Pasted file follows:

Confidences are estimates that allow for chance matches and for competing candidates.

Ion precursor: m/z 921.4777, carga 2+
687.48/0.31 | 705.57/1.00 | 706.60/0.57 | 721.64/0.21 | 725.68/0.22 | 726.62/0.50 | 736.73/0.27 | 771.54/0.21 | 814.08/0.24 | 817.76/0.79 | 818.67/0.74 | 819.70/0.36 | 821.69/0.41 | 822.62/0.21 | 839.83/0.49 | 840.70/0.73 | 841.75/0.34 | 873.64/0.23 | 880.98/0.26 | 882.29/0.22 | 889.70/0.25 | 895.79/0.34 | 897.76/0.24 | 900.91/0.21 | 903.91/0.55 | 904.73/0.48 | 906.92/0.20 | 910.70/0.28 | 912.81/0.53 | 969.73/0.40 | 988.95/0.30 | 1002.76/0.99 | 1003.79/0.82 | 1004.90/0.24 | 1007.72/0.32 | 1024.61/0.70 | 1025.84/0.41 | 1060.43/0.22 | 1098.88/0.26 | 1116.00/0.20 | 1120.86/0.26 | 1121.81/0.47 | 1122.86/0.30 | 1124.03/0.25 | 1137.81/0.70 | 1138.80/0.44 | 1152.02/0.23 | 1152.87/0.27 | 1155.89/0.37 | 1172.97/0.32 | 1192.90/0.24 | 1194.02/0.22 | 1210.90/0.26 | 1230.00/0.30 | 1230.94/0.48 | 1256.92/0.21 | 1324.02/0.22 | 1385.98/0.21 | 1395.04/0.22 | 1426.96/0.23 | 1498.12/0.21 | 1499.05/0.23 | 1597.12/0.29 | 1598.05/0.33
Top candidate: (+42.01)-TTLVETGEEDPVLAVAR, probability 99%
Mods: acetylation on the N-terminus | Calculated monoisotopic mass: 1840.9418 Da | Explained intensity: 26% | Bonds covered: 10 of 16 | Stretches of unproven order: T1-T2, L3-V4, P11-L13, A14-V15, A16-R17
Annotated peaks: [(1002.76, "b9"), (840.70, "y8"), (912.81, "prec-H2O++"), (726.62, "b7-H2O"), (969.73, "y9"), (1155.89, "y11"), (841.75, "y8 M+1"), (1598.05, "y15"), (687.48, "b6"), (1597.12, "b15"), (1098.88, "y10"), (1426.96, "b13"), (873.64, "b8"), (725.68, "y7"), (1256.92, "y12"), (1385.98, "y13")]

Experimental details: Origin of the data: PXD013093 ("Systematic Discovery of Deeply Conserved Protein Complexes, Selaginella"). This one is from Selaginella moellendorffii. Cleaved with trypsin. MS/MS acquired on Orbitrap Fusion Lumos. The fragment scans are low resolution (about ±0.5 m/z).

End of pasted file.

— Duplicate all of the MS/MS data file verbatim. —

Confidences are estimates that allow for chance matches and for competing candidates.

Ion precursor: m/z 921.4777, carga 2+
687.48/0.31 | 705.57/1.00 | 706.60/0.57 | 721.64/0.21 | 725.68/0.22 | 726.62/0.50 | 736.73/0.27 | 771.54/0.21 | 814.08/0.24 | 817.76/0.79 | 818.67/0.74 | 819.70/0.36 | 821.69/0.41 | 822.62/0.21 | 839.83/0.49 | 840.70/0.73 | 841.75/0.34 | 873.64/0.23 | 880.98/0.26 | 882.29/0.22 | 889.70/0.25 | 895.79/0.34 | 897.76/0.24 | 900.91/0.21 | 903.91/0.55 | 904.73/0.48 | 906.92/0.20 | 910.70/0.28 | 912.81/0.53 | 969.73/0.40 | 988.95/0.30 | 1002.76/0.99 | 1003.79/0.82 | 1004.90/0.24 | 1007.72/0.32 | 1024.61/0.70 | 1025.84/0.41 | 1060.43/0.22 | 1098.88/0.26 | 1116.00/0.20 | 1120.86/0.26 | 1121.81/0.47 | 1122.86/0.30 | 1124.03/0.25 | 1137.81/0.70 | 1138.80/0.44 | 1152.02/0.23 | 1152.87/0.27 | 1155.89/0.37 | 1172.97/0.32 | 1192.90/0.24 | 1194.02/0.22 | 1210.90/0.26 | 1230.00/0.30 | 1230.94/0.48 | 1256.92/0.21 | 1324.02/0.22 | 1385.98/0.21 | 1395.04/0.22 | 1426.96/0.23 | 1498.12/0.21 | 1499.05/0.23 | 1597.12/0.29 | 1598.05/0.33
Top candidate: (+42.01)-TTLVETGEEDPVLAVAR, probability 99%
Mods: acetylation on the N-terminus | Calculated monoisotopic mass: 1840.9418 Da | Explained intensity: 26% | Bonds covered: 10 of 16 | Stretches of unproven order: T1-T2, L3-V4, P11-L13, A14-V15, A16-R17
Annotated peaks: [(1002.76, "b9"), (840.70, "y8"), (912.81, "prec-H2O++"), (726.62, "b7-H2O"), (969.73, "y9"), (1155.89, "y11"), (841.75, "y8 M+1"), (1598.05, "y15"), (687.48, "b6"), (1597.12, "b15"), (1098.88, "y10"), (1426.96, "b13"), (873.64, "b8"), (725.68, "y7"), (1256.92, "y12"), (1385.98, "y13")]

Experimental details: Origin of the data: PXD013093 ("Systematic Discovery of Deeply Conserved Protein Complexes, Selaginella"). This one is from Selaginella moellendorffii. Cleaved with trypsin. MS/MS acquired on Orbitrap Fusion Lumos. The fragment scans are low resolution (about ±0.5 m/z).